I say my hellos to coworkers, I get settled at my desk, I check the Nest Cam for the 100th time to make sure my nanny was putting my baby girl down for a nap just like I asked — and realize it’s already time for my first pump.

Why didn’t anyone tell me how weird this is? I walk into my office’s lactation room that doubles as a meeting room and triples as a meditation room, I kick out two of my male colleagues who innocently joked, “But we have to pump too!” Super funny, guys.

I lock the door and set up. Before disrobing and putting on my pumping bra I go back to the door and make sure it’s locked. I do this three more times. Please, please, please, no one walk in to see me as the dairy cow I feel like I’ve become.

I start pumping. I feel weird being in such a vulnerable state at my place of work. I text my friend, also a lactating mom, and ask her why she didn’t tell me how weird it is to sit in a room, practically topless, expressing milk while my coworkers are galivanting right outside the door. She says she didn’t want to scare me.

Three minutes into the pump, someone knocks on the door. “Busy! Room is busy!”

More deep breathing eventually yields only 3 ounces after 20 minutes. Is this normal? I remember someone told me that stress might negatively affect milk supply. I have to relax. I take the pump off, twist off the flange, and spill milk all over my jeans. Not all 3 ounces of milk, but enough to have a massive stain on my pants. Will anyone notice? Do I even care? No, no I don’t.

What I do care about is getting through the day in this new role. Yes, it’s the same job I had 4 months ago. But now that I’m a parent, everything feels different. It’s better, it’s so much harder, it’s my new life. And I think I can do it.

I’ll leave you with a few things I wish someone told me (hey, friend I texted while sitting there naked in my meditation room, I’m looking at you!). Here’s hoping my tips will make your first day back, and those pumps in the “lactation room,” a little easier:

  1. Bring a reusable washable baggie to put your parts in. In between pumps, stash it in a fridge, so you’ll only need to wash everything once at the end of the day. (That said, the CDC recommends that you wash your parts after every pump, so do what feels right for you.)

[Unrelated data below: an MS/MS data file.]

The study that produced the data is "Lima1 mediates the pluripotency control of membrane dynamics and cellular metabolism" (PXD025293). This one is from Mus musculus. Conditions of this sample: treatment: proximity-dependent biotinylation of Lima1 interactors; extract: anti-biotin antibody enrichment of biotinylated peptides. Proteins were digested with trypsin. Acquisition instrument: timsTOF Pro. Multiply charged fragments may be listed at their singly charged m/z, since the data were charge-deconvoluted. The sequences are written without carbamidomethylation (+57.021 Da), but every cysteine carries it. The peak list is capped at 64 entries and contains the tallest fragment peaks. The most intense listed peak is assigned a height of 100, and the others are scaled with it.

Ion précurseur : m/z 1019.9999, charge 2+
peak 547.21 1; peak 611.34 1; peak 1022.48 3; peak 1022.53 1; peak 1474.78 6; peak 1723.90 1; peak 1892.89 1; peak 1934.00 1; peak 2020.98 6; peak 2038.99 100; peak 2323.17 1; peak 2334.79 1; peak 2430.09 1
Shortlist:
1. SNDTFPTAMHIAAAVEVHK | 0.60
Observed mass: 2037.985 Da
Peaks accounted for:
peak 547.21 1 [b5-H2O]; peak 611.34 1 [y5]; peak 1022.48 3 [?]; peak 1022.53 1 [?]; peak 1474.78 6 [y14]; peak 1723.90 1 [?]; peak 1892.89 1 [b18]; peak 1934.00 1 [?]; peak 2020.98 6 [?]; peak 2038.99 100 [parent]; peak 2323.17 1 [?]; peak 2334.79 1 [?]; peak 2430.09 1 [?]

2. Give yourself a break, and ease into big projects or heavy-duty meetings. You probably won’t be able to think clearly about work for at least the first week. My mind was so focused on getting used to this new schedule, being away from my baby, and learning how not to spill milk on jeans that it was tough to focus on actual work tasks.
  3. Wear clothes that are easy to pump in. Dresses that only come off over your head will mean you need to sit there completely naked, which just increases the anxiety (but also calls for some laughs).
  4. If you’re not satisfied with your pumping space at work, speak up! It’s possible that your space can be improved if someone just asks (and if not, know your rights). After this experience, I talked to our human resources folks who deal with building issues. Since then, they’ve hooked lactating moms up with an amazing mother’s room.
  5. Bring water and snacks into the lactation room. I repeat, bring water and snacks. The thirst and hunger while lactating is no joke.
  6. Trust me, this will all start to feel normal. Just like becoming a mom takes some time, transitioning into a working mom does, too.

Renata Tanenbaum leads product marketing at Healthline. She has a baby girl named Raiya who rocked her world when she was born in 2018. Renata tries, and often struggles, to find balance through acupuncture, exercise, baby cuddles, and time with adults who speak in full sentences.